Data are expressed as means±standard deviations (SD), medians with interquartile ranges (IQR), and absolute frequencies with percentages. Continuous variables were analysed with the t test or the Kruskal–Wallis test, and categorical variables were analysed with the chi-square test. A2DS2 score was analysed both as a continuous and as a binary variable. A logistic regression analysis with the prognostic variable “pneumonia” as the binary outcome was used to estimate the raw and adjusted strength of association of the items in the A2DS2 and ISAN scales. The probabilities calculated with the regression model were used to generate the ROC curve; a C-statistic of 0.5 indicates a very poor model, whereas a value of 1 indicates that the model is perfectly able to predict pneumonia during hospitalisation. The Cox and Snell and the Nagelkerke R2 tests were used to assess goodness of fit. All tests were 2-tailed; statistical significance was set at P<.05. Statistical analysis was conducted using SPSS version 19.0.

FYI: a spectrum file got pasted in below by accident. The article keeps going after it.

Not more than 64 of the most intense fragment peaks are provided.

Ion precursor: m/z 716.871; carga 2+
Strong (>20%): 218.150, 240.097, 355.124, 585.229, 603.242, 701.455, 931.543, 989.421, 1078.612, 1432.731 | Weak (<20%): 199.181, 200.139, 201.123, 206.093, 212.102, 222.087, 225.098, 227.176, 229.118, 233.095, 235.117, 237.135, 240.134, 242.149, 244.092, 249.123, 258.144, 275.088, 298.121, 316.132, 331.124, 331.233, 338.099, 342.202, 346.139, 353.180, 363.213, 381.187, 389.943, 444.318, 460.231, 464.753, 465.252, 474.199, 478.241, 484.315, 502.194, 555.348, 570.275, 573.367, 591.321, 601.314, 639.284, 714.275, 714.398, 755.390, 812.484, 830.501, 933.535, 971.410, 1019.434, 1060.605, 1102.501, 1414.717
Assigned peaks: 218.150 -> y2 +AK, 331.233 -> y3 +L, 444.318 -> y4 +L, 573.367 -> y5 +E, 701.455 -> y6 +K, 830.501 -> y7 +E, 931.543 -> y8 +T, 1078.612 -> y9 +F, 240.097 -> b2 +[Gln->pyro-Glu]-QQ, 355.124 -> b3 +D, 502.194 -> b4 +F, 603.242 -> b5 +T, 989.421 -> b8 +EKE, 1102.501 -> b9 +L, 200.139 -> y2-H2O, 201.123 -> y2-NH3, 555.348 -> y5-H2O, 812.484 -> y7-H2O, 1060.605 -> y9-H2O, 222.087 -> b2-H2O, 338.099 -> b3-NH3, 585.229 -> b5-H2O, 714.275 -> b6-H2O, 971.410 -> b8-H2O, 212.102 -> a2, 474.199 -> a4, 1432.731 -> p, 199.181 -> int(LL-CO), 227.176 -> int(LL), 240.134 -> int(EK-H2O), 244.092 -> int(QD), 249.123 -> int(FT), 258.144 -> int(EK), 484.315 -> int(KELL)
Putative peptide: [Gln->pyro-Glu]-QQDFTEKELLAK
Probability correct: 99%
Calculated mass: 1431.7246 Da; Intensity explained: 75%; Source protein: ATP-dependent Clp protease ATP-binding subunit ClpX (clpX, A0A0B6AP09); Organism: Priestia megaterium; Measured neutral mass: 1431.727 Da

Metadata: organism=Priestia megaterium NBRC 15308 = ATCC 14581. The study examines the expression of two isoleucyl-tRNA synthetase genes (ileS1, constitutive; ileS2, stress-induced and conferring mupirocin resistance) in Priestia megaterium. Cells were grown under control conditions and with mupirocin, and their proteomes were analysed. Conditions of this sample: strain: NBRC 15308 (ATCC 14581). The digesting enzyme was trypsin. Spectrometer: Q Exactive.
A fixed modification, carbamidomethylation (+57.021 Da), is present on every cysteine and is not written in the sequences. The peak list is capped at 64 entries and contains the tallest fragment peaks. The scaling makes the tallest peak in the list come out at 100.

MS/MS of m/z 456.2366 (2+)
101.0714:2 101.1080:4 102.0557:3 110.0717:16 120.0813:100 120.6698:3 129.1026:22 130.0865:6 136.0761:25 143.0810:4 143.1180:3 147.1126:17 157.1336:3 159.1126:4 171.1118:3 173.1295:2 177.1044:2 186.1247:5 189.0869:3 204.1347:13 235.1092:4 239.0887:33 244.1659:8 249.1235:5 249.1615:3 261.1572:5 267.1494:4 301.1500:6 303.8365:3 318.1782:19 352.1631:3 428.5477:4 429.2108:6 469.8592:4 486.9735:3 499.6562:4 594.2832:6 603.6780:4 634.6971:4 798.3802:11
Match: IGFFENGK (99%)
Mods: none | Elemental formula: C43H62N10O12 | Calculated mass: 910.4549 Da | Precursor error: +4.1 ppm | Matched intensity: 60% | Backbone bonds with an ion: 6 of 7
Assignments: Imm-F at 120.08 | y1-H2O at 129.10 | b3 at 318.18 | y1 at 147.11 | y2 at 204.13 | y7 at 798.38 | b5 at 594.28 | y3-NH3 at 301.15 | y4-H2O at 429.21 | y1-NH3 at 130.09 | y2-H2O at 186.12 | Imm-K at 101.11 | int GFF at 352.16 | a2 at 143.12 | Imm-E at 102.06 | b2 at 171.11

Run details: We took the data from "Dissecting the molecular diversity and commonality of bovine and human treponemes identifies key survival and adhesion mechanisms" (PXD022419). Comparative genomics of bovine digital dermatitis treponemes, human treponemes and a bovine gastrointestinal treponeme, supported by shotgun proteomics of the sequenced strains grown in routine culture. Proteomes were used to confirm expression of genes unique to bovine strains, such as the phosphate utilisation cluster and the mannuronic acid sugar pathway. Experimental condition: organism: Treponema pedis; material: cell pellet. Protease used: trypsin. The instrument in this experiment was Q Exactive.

Ethical approval

The study was evaluated and approved by our hospital's ethics committee. Patients’ consent was not obtained, but data were completely anonymised and entered into a specific database for the study.

Results